Vegetables in the Landscape


Guidance for Greenhouse Growers and Garden Center Retailers

Plants in your customer’s yard can be pretty and taste good, too!

There are many ways to grow edibles when space or resources are limited. Encourage consumers to look at their landscape with new eyes; every little open spot might be an opportunity for an edible plant. Here are some ideas:

  • WINDOW BOXES are a very traditional way to grow herbs and small vegetables close to home. Vegetable plants that do best in window boxes are very compact and don’t mind being close together. Red Robin dwarf tomato is a perfect example. Red Robin sets loads of tasty little cherry tomatoes on a cute little 6-inch tall plant. Basil makes a nice companion plant for Red Robin. At harvest time, home gardeners can skewer mini fresh mozzarella, a red robin tomato, and a basil leaf on a toothpick. Drizzled with olive oil and salted to taste… they are irresistible!
  • LARGER CONTAINERS work well on patios, driveways, side yards and sturdy balconies. Half wine barrels are a great size. If they aren’t available offer your customers containers that are at least 12-18 inches tall and 18-24 inches across with holes in the bottom for drainage.  Peppers and compact tomatoes will grow well in containers this size – Jalafuego jalapeno is ideal for limited space. Plants are study and productive and the fruit are very hot, a few peppers go a long way.   Sweet Hearts grape sets loads of sweet red grape- shaped tomatoes on 24-36-inch plants. Gardeners can keep tomatoes off the ground by providing a small trellis for the plant to climb.
  • LEAFY CROPS are very ornamental and do well in smaller containers, especially when harvested at the baby stage- as early as 21 days from germination. Bowl-shaped and shallow bulb pots look pretty when planted with an assortment of greens. Lettuce is a nice start, but for additional shapes and textures add mustard, spinach, dill, arugula, beet greens and Swiss chard and harvest at the baby leaf stage. Keep a little pair of kitchen shears and some dressing handy and you’ll have fresh salad ready to go. For a full list of leafy green possibilities see page 29 of the Sakata Home Grown Catalog.
  • FLOWER BEDS can be another great place to fit in edibles. Many cooks like to have herbs close at hand and plant a few plants right outside the kitchen door. Basil, Dill, and cilantro are all best eaten fresh- why not encourage customers to plant them a few steps from the kitchen? Kale, Swiss chard, and turnip greens all have very large ornamental leaves that look nice planted under tall flowering bushes or used as a backdrop for smaller bedding flowers. The large leaves can be harvested, chopped and sautéed in 5-10 minutes for a healthy side dish. Kale is at the top of our “Power List” of vegetables on page 25 of our catalog.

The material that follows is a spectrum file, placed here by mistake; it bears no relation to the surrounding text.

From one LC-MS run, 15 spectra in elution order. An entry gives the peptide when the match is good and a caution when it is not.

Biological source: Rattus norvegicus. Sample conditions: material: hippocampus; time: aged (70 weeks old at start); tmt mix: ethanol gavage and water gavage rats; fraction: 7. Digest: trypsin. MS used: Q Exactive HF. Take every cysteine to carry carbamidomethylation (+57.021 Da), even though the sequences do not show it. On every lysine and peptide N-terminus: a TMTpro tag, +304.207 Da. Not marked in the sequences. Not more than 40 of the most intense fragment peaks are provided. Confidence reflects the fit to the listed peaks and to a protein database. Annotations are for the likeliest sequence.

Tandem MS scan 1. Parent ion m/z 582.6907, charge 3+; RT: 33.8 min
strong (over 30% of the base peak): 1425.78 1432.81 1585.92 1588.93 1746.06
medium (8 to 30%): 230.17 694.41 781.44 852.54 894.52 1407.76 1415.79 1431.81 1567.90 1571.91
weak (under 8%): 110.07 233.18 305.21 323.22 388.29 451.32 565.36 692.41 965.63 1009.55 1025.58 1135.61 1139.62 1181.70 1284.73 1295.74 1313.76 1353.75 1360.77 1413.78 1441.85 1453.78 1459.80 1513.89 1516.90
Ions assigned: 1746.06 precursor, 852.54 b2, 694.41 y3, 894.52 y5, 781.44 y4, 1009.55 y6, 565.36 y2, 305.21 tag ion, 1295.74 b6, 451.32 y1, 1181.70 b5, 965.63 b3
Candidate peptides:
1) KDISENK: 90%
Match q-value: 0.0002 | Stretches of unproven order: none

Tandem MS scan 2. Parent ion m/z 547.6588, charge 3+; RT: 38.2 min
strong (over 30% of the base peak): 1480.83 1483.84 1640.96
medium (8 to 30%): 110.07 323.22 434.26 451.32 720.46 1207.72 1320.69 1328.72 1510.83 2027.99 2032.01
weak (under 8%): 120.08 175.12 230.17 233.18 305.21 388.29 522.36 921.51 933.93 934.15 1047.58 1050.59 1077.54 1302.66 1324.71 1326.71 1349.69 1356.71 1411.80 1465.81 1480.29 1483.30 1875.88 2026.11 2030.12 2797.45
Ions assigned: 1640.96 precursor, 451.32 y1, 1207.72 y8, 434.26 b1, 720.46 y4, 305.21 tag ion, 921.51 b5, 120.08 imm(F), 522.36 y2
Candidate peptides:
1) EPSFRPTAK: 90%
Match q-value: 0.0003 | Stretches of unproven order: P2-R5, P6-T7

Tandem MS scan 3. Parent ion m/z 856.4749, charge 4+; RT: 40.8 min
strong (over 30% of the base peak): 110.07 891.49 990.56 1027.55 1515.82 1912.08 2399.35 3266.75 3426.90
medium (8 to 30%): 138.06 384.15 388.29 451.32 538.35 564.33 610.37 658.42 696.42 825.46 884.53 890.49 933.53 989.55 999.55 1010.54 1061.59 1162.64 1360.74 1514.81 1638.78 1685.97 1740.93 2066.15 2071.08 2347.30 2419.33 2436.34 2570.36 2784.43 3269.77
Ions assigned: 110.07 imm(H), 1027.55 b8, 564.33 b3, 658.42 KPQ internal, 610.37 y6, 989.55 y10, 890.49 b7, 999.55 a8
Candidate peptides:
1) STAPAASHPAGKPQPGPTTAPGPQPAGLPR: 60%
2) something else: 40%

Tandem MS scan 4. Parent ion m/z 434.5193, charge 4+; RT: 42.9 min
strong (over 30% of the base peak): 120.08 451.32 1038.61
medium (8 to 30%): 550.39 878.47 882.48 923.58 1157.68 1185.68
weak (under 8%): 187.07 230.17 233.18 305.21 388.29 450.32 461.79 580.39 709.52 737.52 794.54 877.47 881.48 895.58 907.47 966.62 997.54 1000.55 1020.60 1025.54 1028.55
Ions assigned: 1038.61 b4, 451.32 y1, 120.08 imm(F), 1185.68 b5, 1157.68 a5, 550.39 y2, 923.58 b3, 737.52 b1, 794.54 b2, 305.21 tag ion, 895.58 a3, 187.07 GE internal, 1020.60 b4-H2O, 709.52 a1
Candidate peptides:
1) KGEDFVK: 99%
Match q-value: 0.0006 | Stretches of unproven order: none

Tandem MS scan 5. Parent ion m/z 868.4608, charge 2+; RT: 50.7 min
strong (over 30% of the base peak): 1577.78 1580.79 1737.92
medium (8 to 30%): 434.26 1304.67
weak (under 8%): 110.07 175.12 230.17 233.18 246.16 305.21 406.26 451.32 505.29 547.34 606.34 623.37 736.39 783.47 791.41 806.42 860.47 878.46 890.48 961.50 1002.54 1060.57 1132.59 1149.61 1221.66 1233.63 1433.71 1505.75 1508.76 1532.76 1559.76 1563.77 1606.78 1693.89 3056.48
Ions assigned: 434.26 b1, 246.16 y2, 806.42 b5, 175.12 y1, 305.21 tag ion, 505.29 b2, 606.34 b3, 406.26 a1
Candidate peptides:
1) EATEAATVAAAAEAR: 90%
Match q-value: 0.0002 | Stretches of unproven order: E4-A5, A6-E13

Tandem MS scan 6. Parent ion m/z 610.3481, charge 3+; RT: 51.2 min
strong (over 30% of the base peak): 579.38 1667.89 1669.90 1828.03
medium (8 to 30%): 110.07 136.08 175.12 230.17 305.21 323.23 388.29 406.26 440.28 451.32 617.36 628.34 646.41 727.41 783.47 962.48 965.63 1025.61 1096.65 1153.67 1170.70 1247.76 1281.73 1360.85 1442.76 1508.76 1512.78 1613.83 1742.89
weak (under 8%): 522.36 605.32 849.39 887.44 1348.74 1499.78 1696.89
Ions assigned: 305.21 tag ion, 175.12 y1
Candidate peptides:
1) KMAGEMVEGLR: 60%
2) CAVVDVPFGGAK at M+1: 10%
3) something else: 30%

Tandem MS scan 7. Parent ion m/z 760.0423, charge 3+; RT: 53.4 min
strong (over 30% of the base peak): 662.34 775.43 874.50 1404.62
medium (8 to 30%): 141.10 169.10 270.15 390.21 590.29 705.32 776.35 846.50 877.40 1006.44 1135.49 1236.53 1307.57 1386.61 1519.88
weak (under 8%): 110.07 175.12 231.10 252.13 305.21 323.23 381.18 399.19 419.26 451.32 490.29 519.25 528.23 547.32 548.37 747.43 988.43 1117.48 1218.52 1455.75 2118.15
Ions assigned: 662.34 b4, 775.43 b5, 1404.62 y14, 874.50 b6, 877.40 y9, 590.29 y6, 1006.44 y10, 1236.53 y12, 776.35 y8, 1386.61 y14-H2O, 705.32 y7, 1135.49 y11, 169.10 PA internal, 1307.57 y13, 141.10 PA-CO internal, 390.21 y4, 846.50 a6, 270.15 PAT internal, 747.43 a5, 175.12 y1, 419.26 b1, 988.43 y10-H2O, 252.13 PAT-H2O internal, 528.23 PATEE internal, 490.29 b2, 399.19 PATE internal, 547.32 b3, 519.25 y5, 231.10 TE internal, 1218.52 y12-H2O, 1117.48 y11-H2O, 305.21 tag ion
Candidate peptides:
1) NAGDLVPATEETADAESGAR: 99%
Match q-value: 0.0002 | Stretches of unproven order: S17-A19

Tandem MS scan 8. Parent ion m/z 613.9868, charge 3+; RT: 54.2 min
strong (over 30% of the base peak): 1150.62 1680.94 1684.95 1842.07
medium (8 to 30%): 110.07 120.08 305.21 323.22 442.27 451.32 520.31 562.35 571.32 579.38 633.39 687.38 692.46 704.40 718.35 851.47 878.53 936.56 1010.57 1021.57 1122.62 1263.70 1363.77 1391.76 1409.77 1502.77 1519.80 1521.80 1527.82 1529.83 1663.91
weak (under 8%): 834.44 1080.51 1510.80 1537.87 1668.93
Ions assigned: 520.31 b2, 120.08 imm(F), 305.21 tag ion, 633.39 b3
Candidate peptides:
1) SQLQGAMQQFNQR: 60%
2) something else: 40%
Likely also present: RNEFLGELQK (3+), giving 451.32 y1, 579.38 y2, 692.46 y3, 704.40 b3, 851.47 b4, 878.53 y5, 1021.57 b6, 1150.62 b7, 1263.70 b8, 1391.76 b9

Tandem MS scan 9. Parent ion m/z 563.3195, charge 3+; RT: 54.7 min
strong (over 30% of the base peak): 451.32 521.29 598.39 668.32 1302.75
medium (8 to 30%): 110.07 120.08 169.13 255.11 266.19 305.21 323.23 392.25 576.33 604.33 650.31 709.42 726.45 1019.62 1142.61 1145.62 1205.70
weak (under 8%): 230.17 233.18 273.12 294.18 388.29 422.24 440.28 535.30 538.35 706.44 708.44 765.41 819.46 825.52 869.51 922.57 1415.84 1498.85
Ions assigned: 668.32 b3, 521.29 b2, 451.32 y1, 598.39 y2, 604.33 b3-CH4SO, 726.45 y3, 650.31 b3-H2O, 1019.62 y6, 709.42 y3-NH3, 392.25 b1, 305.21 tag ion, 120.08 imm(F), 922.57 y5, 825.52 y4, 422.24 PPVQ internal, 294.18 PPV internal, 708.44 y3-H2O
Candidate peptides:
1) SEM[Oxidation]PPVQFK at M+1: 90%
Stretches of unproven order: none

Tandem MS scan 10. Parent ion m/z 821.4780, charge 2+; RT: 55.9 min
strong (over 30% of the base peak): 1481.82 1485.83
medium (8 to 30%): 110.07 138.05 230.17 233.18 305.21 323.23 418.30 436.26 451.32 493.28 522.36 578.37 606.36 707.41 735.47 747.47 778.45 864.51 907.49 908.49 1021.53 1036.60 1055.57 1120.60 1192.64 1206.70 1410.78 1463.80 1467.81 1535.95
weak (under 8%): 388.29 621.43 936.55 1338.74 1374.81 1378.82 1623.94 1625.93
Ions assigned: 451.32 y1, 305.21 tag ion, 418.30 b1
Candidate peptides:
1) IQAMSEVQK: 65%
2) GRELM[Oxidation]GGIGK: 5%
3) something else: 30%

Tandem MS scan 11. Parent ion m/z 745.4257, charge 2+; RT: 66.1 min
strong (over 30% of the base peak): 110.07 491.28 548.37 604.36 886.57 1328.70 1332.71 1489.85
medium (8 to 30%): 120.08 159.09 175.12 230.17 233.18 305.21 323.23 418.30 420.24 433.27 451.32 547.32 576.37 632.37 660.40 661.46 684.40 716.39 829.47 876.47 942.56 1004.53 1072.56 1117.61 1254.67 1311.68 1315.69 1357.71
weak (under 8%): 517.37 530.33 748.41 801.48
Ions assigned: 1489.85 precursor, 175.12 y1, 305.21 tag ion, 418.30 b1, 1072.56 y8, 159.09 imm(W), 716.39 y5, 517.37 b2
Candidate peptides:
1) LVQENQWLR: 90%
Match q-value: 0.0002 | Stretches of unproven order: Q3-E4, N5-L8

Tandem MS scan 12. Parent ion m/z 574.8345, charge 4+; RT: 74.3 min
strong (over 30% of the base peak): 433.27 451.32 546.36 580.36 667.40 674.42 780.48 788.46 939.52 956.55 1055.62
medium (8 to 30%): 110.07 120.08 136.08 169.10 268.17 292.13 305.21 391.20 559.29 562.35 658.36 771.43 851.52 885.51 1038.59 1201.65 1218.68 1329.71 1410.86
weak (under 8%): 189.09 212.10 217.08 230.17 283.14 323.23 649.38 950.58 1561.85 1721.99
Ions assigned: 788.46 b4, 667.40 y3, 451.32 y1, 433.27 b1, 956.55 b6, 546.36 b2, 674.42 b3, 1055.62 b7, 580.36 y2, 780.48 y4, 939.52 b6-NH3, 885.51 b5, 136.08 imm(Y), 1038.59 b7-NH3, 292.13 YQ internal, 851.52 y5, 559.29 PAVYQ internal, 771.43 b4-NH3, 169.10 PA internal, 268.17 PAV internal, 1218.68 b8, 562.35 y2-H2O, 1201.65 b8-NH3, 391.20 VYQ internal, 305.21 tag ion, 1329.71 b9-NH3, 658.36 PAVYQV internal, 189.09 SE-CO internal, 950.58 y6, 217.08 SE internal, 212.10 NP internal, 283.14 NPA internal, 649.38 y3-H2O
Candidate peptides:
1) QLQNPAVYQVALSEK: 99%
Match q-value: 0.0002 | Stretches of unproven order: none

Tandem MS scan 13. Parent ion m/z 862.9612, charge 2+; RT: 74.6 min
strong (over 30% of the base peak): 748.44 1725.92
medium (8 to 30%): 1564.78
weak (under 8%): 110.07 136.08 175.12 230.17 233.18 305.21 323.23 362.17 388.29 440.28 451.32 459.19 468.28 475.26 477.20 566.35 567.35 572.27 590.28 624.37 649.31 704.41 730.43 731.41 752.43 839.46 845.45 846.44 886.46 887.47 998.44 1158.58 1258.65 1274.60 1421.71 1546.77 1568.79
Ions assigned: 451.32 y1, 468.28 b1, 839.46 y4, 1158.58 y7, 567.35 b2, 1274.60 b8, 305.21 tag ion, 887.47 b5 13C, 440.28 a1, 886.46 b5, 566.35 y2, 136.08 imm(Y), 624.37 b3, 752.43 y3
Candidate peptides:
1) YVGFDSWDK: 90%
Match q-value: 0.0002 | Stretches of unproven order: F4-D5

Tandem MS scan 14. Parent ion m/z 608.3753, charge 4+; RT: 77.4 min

• GROW UP! Trellises come in a wide variety of shapes and sizes and allow plants to grow vertically so they require a very small foot print. Slice More cucumber, for example, is very happy and productive when grown vertically. Fruit can be harvested small for pickles or larger for slicing. Nasturtiums, pansies, and dill all have edible flower that complement the leaf shape of cucumber plants. With six to eight hours of sunlight, indeterminate tomatoes also perform well on a trellis. Cherry tomatoes such as Sweet Million are early and productive.
  • DRAMA! Edibles can have very dramatic leaf and flower forms. Many home gardeners don’t realize that okra is in the same family ornamental hibiscus. The leaves are large, deep glossy green and have an interesting shape. Okra flowers are usually a creamy yellow with a maroon interior. Jambalaya has a nice compact plant that is very productive and can fit nicely in an existing planting. Enjoy the flowers and then pick the pods often to maximize bloom.
  • HEIGHT! Corn is another interesting plant that you don’t often see in small garden spaces. However the tall stalks resemble some of the ornamental grasses and bamboo that are so popular- with the added bonus of fresh sweet corn. The stalks can make a nice screen or backdrop for shorter plants and make a lovely sound in the wind. They can be planted close and at irregular intervals, the only side effect being smaller ears. Our K2 produces super sweet white ears in about 78 days and prefers warm soil. If your customers don’t eat it right off the ear, recommend they try the below recipe for fresh corn chowder. Fresh corn chowder is a summer or fall treat that will drive them back out into the garden (and the garden center) every spring!

RECIPE: Remove the kernels (and set to the side) and simmer the cobs with celery stalks, hunks of carrot pepper corns and bay leaf. After about an hour or so, strain and reserve the broth. In the same large pot sauté finely chopped onion or leek in some butter for about 5 minutes. Add your broth back with the reserved kernels and some peeled and chopped potatoes.   Bring to a boil and then simmer for about 30-45 minutes, until potatoes are very soft. Mash up some of the potatoes and add a little milk or cream, and some salt & pepper.

Edible plants add drama, versatility and purpose to any landscape. Consumers should be reminded that vegetable and herb seeds and plants are readily available and very affordable as compared to other landscape choices. With a little ingenuity and upkeep, any space can be beautiful and edible- spread the word!